Uganda’s Civil Aviation Authority Executive Director, Dr. David Kakuba has explained for the first time why British Airways quit Uganda over two years ago.
In a statement, British Airways said it was stopping all flights to and from Uganda as they are “no longer commercially viable”. This was blamed on the poor performance of Uganda’s economy. The airline had been operating the Entebbe route for over 20 years.
However, Kakuba says British Airways was out-competed by rivals from Middle East that were offering lower rates.
“British Airways for all intents and purposes they were outcompeted by fellow rivals from Middle East like Emirates and Qatar [airways], so the business was low and they didn’t find it economical to continue,” Kakuba said.
He also explained why Etihad Airways is quitting.
“For most Ugandans Abu Dhabi is not a popular destination. Most Ugandans go to Dubai for trade and so on. Eithad found it difficult to break-even because there were few passengers from Entebbe to Abu Dhabi and vice versa,” he said, adding that Emirates and Qatar are performing well.
It is worth noting that British airways’ rates were not as competitive as the ones offered by other airlines.
It used to offer a luxury of direct flights from Uganda to the UK, but some Ugandan travelers prefer to use airlines going via the Middle East, despite the longer journey time.
Jambojet maiden flight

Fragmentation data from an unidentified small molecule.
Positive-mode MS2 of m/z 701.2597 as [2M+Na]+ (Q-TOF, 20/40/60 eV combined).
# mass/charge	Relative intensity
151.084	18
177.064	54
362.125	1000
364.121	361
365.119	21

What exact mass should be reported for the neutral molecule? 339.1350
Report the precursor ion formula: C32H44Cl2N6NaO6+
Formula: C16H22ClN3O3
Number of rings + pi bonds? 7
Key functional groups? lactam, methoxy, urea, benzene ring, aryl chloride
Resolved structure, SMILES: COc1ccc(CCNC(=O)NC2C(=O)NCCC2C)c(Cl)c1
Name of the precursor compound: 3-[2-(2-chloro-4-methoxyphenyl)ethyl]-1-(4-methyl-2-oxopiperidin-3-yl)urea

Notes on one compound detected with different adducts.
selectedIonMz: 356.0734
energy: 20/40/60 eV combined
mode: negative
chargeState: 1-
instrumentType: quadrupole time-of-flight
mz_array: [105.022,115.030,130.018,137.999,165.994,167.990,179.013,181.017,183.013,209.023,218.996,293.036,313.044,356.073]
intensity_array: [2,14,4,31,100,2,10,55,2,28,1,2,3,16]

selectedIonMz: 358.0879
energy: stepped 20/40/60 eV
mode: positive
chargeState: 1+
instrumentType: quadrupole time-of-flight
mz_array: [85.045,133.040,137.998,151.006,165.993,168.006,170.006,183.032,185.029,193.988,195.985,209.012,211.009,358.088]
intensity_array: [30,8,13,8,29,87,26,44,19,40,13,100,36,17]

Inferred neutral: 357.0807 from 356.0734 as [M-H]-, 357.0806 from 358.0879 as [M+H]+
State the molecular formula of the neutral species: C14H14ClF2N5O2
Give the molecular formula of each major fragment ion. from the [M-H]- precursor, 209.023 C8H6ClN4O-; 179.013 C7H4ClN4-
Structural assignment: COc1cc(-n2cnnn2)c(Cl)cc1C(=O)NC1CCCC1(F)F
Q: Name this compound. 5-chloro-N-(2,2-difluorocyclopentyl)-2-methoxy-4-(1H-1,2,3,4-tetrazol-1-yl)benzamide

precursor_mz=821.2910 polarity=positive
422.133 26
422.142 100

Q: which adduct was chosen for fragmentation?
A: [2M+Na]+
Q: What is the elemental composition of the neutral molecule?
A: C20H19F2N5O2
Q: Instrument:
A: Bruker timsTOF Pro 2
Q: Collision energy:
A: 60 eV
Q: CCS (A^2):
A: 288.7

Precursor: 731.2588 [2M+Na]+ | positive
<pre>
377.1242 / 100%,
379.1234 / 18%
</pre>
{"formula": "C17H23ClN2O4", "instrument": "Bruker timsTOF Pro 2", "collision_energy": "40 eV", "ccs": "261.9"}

Kakuba made the remarks at the sidelines of Jambojet maiden flight to Entebbe International Airport from Nairobi on Thursday.
In his speech, Kakuba said to promote air transport development, Uganda embraced the liberalization of air transport within the region in line with Yamoussoukro Decision (YD).
He added that this has included designating more than one airline on a route (s) and removal of frequency and capacity limitations, which implies that the designated airlines can operate as many times as they wish.
Jambojet maiden flight to Uganda touched down at Entebbe Airport at exactly 11.20am, ushering in renewed competition and a promise of lower air fares for frequent flyers in Uganda.
The maiden flight was met by Director of Transport from Ministry of Works and Transport Benon Kajuna (he represented State Minister for Transport, Aggrey Bagiire), Uganda Civil Aviation Managing Director Kakuba, and Jambojet CEO, Willem Hondius, amongst others.
With the entry, Jambojet will operate double daily flights.
Speaking during the occasion, Jambojet CEO Willem Hondius said Jambojet low fares compared to others are intended to encourage more people to travel by air both in Uganda and the region.
“In East Africa alone, we have a market of over 100 million people and we have barely scratched the surface in air travel. We believe that Jambojet’s entry into Uganda will make air travel more affordable to majority of people who travel for business or leisure in the region and beyond,” he said.
The Director of Transport, Kajuna, who represented the State Minister for Works and Transport, noted that the growth of the air travel sector was important for the entire economy since it created opportunities for investment, capacity building and employment including creating linkages for better intra-regional trade.
“We need to build capacity to allow our local businesses to have greater access to foreign markets. Air transport and connectivity supports exports and simultaneously increases competition and choice in the home market from foreign-based producers. This in turn encourages firms to specialize in areas where they possess a comparative advantage, allowing for opportunities to exploit economies of scale, which lowers the cost of production and ultimately benefits domestic consumers,” he noted.